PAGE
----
The Tunnels is an exciting new 360 capacity venue with an enviably unique location. Occupying two grade one listed railway arches, designed by Isambard Kingdom Brunnel, and tucked neatly beneath Bristol Temple Meads central railway station, The Tunnels must be Bristol's most easily accessed nightspot. Not only is it serviced by comprehensive bus and rail transport, almost to the door, there is also, unusually for Bristol, a wealth of free parking immediately in front of the venue, all under the watchful eye of The Tunnels security team. And there can't be too many venues that can boast about having a taxi rank on their roof!
Opened in October 2009 this venture has been conceived and realised in the peak of a global recession, showing that creator Gareth Chilcott has the courage to match his ambitions. It's perhaps not surprising considering the achievements of this Bristol-born iconic personality. Sporting his trademark headband, Chilcott, better known as Cooch, made over 400 first team appearances for Bath RFC and was capped for England 22 times between 1984 and 1990. The sweatband that protected Cooch from the telltale condition 'cauliflower ear' throughout his rugby career enjoyed a new incarnation after he hung up his boots and launched Headband Ltd, a hospitality company providing mobile bars to prestigious events around the country. Now considered to be a leading international rugby pundit, Cooch regularly makes celebrity guest appearances, and has graced the stage in a number of regional theatre productions.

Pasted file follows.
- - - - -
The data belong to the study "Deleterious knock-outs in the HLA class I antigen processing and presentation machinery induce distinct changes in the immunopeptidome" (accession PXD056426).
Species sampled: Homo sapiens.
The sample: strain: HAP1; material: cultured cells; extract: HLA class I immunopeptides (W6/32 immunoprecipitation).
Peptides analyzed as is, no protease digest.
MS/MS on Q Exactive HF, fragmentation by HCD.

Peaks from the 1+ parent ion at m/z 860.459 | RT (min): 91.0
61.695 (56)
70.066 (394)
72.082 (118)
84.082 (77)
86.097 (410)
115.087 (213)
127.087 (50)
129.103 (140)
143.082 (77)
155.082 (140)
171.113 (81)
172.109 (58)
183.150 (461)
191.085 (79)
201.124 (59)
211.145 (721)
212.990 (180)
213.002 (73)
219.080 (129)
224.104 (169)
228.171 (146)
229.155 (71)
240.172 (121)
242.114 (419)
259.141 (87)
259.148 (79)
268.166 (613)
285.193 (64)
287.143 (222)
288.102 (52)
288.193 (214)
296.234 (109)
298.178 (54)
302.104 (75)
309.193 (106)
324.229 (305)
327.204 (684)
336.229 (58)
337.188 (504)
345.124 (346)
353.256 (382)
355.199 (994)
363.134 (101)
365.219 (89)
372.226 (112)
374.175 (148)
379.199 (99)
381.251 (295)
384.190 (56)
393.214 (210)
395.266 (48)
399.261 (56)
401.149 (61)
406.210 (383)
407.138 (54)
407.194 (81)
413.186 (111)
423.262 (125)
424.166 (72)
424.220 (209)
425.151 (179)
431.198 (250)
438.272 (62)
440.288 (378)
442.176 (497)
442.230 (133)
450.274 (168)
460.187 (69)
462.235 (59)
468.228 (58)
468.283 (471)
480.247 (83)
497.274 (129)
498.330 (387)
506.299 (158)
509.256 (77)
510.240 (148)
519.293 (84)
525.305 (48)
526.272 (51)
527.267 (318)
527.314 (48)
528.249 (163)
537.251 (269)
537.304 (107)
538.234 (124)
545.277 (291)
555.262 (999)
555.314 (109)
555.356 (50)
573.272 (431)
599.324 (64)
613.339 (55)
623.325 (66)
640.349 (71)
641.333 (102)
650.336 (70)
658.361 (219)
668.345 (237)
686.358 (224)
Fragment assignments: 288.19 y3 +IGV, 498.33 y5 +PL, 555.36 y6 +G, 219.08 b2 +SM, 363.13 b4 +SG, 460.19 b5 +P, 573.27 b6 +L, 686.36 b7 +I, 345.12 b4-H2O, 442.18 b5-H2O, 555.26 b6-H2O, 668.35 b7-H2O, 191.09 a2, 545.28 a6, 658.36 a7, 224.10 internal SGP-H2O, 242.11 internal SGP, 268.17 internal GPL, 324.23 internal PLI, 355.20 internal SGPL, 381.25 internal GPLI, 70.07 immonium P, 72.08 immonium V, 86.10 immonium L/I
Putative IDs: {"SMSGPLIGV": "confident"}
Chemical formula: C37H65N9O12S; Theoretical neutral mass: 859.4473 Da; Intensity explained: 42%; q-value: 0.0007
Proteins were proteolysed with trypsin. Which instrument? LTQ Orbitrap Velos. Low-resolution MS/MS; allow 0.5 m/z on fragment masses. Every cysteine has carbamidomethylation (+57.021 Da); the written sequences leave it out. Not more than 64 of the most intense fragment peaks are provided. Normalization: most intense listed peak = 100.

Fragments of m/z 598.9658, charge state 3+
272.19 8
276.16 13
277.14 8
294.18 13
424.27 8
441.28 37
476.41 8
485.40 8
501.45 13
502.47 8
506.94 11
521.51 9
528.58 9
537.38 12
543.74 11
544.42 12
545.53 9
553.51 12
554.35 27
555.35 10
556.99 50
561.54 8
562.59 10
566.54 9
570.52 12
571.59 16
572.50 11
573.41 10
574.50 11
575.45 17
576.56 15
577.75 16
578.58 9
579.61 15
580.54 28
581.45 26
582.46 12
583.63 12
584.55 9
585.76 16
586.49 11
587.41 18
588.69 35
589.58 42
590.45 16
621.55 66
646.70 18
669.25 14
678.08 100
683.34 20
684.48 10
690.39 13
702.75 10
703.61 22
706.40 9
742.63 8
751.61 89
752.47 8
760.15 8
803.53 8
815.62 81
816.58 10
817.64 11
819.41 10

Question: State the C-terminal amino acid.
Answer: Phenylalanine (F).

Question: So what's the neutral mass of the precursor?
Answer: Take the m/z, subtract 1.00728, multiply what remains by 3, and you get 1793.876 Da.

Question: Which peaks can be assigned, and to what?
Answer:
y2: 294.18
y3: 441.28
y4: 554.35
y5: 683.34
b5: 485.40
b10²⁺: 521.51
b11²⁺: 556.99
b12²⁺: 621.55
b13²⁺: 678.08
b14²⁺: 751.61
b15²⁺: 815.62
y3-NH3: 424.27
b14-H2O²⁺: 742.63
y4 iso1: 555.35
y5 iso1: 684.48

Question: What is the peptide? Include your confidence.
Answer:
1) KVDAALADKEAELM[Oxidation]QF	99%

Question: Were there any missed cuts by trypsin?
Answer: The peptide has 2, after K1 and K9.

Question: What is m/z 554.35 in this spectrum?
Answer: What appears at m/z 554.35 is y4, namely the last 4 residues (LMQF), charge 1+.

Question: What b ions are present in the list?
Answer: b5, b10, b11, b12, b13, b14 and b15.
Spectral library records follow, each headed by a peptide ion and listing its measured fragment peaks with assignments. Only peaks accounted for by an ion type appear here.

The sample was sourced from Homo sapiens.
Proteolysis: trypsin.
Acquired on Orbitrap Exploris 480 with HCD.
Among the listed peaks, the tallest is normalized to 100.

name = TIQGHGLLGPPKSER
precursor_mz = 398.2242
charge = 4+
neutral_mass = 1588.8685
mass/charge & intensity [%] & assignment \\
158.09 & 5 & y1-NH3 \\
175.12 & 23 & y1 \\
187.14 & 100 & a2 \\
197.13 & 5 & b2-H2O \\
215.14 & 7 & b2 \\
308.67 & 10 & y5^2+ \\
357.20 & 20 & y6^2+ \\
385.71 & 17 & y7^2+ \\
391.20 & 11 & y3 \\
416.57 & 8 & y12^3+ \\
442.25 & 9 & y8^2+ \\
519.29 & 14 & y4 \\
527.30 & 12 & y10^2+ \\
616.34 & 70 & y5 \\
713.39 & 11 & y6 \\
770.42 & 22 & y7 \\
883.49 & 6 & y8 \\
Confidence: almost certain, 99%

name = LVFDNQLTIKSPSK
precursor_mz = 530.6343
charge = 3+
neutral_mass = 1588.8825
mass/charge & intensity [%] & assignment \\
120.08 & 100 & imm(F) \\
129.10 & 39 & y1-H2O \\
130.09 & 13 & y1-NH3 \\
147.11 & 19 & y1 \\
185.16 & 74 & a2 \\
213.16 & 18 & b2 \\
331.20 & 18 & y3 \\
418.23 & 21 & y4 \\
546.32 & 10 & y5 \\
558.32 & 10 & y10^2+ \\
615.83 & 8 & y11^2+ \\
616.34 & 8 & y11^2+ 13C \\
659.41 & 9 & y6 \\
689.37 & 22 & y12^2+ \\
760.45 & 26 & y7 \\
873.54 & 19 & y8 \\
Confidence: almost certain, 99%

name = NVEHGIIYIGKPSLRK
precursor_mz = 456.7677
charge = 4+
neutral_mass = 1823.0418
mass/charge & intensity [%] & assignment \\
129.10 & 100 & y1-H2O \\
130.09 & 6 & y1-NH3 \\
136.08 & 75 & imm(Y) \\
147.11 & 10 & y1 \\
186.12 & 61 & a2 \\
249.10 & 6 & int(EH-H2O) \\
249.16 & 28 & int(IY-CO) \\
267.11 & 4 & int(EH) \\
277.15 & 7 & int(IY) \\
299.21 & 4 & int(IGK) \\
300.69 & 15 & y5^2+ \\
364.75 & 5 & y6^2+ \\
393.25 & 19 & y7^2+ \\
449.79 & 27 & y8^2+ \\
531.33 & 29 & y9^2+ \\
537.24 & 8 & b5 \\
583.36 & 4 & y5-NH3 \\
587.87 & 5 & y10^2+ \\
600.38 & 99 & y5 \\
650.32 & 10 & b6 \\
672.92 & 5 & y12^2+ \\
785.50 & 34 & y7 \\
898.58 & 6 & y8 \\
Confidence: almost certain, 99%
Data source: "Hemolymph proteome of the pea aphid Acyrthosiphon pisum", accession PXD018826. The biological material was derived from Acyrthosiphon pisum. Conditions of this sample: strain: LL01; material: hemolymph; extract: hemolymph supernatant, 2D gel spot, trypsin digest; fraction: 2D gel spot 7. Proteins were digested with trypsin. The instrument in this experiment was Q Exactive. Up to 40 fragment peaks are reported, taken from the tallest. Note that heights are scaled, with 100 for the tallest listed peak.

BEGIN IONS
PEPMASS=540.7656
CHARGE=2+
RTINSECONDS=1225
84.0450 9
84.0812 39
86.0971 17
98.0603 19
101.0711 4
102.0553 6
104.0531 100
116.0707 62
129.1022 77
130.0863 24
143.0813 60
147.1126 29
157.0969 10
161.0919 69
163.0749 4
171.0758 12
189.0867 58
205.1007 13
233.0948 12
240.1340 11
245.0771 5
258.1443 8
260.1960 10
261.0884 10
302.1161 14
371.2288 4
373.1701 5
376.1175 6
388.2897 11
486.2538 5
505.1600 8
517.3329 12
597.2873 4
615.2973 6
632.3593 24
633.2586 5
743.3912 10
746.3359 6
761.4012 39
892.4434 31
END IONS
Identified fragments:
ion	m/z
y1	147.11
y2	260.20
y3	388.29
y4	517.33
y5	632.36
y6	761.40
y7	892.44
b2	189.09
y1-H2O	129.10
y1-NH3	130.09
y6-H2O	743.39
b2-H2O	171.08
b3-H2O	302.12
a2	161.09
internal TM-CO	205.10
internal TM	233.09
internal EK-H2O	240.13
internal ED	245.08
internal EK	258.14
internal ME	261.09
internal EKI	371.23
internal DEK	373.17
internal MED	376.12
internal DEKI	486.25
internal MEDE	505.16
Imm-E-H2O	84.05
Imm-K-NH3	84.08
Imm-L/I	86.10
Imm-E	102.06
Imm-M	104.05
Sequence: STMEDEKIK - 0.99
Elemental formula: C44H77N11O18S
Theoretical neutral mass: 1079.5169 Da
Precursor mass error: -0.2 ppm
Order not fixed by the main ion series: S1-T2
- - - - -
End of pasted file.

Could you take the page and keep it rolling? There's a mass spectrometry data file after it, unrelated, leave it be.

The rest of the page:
Resisting the temptation to trade on his name, Cooch branded the venue and launched it without so much as a nod to his former achievements. Caution was inspired by the wholesale media pounding of Mama Stones in Exeter, after Wendy Joseph, (mother of Joss Stone), bought and rebranded The Hub, reopening it as a music venue back in the summer of 2009. This has been a smart move in more ways than one. The Tunnels is the right name for this underground, discretely hidden venue. After visiting it, it is hard to imagine that it could be called anything else.
A small doorway, no more than an illuminated dot on a manmade cliff face of blackened rock, is all that betrays the existence of life. The soundproofing is immaculate. Emerging from the dusky car park, lit only by the ambient glow of distant streetlights, the full impact of the scale and industrial grandeur of this rather splendid space hits you with full impact as you step across the threshold. Partially clad in corrugated sheet metal, that gives way to large areas of exposed brickwork, it's clear that the interior has been designed to follow the sweeping lines of the superstructure, a decision that was probably heavily influenced by the ceaselessly stringent stipulations of the Heritage Planning Department, but is one that allows for an optimal use of the space.